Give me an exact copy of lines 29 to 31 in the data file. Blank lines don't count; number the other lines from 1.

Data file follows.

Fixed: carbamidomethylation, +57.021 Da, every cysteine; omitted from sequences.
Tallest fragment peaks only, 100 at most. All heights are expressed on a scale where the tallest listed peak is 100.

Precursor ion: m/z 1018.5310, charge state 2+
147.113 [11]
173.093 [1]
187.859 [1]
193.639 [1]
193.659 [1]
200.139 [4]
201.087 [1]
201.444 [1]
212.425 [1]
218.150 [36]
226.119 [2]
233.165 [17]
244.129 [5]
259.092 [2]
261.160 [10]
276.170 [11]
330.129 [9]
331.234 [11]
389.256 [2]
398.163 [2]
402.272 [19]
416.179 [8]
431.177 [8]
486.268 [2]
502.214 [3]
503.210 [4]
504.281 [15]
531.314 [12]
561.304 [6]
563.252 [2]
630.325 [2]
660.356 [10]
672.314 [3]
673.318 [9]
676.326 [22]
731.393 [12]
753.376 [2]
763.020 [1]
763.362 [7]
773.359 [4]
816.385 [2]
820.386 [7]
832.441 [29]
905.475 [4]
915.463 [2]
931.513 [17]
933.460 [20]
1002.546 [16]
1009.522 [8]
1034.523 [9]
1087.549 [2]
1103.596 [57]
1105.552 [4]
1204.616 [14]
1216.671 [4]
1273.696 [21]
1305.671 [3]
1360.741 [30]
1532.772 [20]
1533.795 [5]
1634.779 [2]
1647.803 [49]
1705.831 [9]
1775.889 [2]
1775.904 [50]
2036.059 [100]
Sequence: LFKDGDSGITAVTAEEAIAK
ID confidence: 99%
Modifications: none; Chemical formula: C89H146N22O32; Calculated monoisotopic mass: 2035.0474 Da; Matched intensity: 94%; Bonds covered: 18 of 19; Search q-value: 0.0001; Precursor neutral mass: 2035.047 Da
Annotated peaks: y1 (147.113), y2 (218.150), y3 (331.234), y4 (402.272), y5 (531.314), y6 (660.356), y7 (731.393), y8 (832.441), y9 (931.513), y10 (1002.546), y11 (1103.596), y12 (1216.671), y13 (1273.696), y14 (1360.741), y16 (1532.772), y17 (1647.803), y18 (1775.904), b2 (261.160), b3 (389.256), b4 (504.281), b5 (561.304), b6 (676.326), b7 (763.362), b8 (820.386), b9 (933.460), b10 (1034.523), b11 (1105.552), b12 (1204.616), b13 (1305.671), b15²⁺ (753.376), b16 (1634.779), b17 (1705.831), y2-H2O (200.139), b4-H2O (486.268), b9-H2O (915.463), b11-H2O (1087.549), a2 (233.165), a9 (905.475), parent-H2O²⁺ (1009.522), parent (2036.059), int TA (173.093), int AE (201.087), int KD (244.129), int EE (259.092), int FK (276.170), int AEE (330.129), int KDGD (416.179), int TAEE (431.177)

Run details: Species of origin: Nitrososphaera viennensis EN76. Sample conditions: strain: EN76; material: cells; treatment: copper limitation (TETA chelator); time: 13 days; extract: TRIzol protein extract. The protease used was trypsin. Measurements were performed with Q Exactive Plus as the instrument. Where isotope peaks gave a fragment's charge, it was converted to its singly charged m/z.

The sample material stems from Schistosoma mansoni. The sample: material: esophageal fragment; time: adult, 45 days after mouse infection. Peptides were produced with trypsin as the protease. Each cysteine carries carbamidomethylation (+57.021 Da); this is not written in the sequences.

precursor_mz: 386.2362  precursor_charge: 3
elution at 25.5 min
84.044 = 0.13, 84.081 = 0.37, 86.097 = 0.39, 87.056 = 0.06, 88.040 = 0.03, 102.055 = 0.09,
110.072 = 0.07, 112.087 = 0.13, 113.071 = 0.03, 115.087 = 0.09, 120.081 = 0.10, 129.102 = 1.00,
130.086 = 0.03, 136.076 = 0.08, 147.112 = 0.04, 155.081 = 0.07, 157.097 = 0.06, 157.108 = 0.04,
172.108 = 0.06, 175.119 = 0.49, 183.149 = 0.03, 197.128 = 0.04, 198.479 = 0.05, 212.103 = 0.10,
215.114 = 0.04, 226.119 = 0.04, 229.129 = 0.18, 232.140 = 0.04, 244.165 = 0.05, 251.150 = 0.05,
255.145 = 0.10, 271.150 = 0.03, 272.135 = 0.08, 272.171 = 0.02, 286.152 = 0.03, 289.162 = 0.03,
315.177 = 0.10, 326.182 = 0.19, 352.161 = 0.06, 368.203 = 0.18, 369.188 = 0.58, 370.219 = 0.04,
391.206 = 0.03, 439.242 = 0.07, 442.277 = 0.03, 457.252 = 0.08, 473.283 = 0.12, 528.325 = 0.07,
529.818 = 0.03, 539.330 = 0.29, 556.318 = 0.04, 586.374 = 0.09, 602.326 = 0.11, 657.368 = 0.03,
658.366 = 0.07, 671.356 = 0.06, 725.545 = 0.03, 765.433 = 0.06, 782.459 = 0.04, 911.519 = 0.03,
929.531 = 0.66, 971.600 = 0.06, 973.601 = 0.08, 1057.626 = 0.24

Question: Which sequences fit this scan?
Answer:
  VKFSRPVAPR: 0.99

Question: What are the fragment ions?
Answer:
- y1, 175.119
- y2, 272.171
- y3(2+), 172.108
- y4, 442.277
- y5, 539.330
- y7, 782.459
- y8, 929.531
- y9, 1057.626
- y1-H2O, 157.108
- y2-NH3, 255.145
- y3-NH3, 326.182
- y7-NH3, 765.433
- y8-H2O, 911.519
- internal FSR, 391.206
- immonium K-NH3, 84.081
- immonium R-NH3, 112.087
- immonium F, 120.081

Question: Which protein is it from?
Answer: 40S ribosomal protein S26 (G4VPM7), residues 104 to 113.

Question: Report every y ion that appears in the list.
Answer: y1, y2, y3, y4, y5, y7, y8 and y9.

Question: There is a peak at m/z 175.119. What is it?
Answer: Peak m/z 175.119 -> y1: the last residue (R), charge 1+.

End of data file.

503.210 [4]
504.281 [15]
531.314 [12]